Dead Men (still) Walking (Review)

Dead Men Walking starts with a Necron invasion. But who or what are Necrons? The Necrons are the terminators of Warhammer 40K Universe. Hard to kill, they always get back up, made from a self-repair metallic skeleton. How in the Emperor’s name do you defeat these things? Of course, you call the…

Space Marines.

Nope. My mistake. Not this time. This time, the space marines are busy.

You call the Imperial Guards made up of simple soldiers, humans versus an unlimited number of Necrons. Surely this doesn’t sound good. Okay, then let’s bring the Death Korps of Krieg, which are humans that act like machines, don’t have names, and are willing to die at command.

Dead Men Walking – a quick overview

Dead Men Walking is a gem of a book, written by Steve Lyons. In the vast ocean of Warhammer literature, sometimes brilliant writing like this one appears. What makes this book special is that the author is not interested in getting the lore of Necrons right (blasphemy). Or even the Imperial Guard. What he aimed in this book is writing a human story about well, dehumanization, without glorifying war.

It’s a standalone entry, with only minor references to the vast Warhammer Universe. It is perfect for a beginner, although it helps to understand the enemies of the Imperium and how their military works. Nothing that 5 minutes of Google can’t solve. So in a way, it’s the most approachable book. On the other hand, it’s so bleak and devoid of joy, a true grimdark novel, that it has the potential to paint a wrong picture of the Warhammer 40K universe. Sure, W40K is grimdark but most of the tales are tales of heroism and war and action and bigger-than-human figures, sometimes silly tales. There is nothing like this in Dead Men Walking, and that’s why I loved this book. But as I mentioned, if it’s your first book, it would create false expectations from the Warhammer Universe.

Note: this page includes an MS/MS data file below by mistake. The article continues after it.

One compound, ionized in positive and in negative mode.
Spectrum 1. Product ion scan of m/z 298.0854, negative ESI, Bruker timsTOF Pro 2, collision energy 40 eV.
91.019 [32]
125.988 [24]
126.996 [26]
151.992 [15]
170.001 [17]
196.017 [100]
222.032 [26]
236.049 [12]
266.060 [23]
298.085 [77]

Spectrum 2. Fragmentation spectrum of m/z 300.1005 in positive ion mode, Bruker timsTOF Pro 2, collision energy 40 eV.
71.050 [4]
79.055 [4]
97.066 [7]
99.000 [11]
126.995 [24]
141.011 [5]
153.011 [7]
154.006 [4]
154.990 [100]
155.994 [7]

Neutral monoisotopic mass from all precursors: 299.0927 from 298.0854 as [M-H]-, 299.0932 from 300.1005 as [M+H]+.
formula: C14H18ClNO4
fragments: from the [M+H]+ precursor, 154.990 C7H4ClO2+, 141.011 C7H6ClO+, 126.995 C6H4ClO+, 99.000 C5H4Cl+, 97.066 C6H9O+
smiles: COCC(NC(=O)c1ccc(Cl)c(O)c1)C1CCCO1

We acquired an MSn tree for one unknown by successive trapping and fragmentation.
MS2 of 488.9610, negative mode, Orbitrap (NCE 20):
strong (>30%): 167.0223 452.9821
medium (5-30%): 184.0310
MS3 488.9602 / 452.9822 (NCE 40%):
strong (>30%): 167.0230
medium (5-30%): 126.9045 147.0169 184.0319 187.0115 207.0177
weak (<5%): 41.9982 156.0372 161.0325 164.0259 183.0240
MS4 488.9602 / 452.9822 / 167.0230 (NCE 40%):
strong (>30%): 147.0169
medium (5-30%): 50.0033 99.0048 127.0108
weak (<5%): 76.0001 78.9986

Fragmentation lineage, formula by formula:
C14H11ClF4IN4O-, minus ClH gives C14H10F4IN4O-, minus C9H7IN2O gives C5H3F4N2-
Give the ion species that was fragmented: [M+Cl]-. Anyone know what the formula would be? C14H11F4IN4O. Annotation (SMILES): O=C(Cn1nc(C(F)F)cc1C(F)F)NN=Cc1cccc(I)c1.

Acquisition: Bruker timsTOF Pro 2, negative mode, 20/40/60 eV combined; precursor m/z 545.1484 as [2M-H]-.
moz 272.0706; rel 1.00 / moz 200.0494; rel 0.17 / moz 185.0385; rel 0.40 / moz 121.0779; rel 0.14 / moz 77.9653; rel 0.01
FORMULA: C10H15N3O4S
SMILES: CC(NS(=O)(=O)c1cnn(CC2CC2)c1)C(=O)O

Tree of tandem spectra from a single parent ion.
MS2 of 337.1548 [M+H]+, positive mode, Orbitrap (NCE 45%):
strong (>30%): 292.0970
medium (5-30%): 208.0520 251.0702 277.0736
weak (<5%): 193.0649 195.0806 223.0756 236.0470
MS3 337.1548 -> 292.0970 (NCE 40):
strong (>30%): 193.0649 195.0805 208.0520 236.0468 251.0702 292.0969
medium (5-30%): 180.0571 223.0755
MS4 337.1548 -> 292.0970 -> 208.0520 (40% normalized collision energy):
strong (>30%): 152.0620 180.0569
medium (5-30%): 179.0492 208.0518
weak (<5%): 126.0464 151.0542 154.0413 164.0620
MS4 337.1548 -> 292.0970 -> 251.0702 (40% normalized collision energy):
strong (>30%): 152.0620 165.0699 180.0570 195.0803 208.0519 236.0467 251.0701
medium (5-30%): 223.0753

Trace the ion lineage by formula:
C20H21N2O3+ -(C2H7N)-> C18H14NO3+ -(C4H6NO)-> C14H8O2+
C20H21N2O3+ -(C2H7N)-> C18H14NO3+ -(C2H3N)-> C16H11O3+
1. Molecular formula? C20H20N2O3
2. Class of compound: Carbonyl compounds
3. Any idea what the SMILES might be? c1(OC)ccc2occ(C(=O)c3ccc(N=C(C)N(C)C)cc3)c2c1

The good and the bad

At its core, Dead Men Walking is the simple story of The Death Korps of Krieg fighting a war against Necrons. It’s mostly told from the point of view of human characters that get trapped in this war. And they struggle to survive between the inscrutable Krieg and the soulless Necrons.

Despite this, the story is not simple and requires a bit of the reader’s investment. Most of the Warhammer novels don’t require much thought. Of course, compared to a normal SF novel, even Dead Men Walking is not so difficult. The chapters are long and told completely from one point of view. Sometimes it takes several long chapters to find out what happened to a specific character, so keep that in mind and don’t forget them.

The other important point is the glorification of war and the lack of it. Compared to normal Warhammer 40K, where war is a standard business and brings to mind satisfactory action scenes, this story is against all that. It relies on other feelings and less on battles. Even when action is present, it’s completely devoid of heroism. If heroism is present, it will most likely end with a hero’s death. It’s a war novel that will make you not want to read about war anymore.

It will play with your feelings until you start to hate everyone in the story. While it’s a good story with plenty of character development, the lack of any kind of joy or humor and the heavy hopelessness may make you reticent to keep reading it. But if you’re looking for this type of book, you’ll be happy to know you can find one even in Warhammer 40K.

Between you and me, I expected all books to be written in this tone. After all, Warhammer and grimdark stuff go hand in hand (but it’s the only book I truly believe is grimdark in the whole W40K).

Read Dead Men Walking if…

I already mentioned above who should read this book. Beginners to W40K with clear expectations, those looking for a bleak book on war, and fans of Warhammer who are looking for a break from the generic light reading. So instead of going to read a book outside the universe, why not read this book, which is nothing like a normal W40K novel?


I rate this novel 5 lasguns out of 5 with the mention that it’s not perfect. But my excitement in discovering a book that truly touched me in Warhammer Universe contributed to my biased rating.

*All artwork belongs to and Games Workshop and their respective authors unless otherwise stated.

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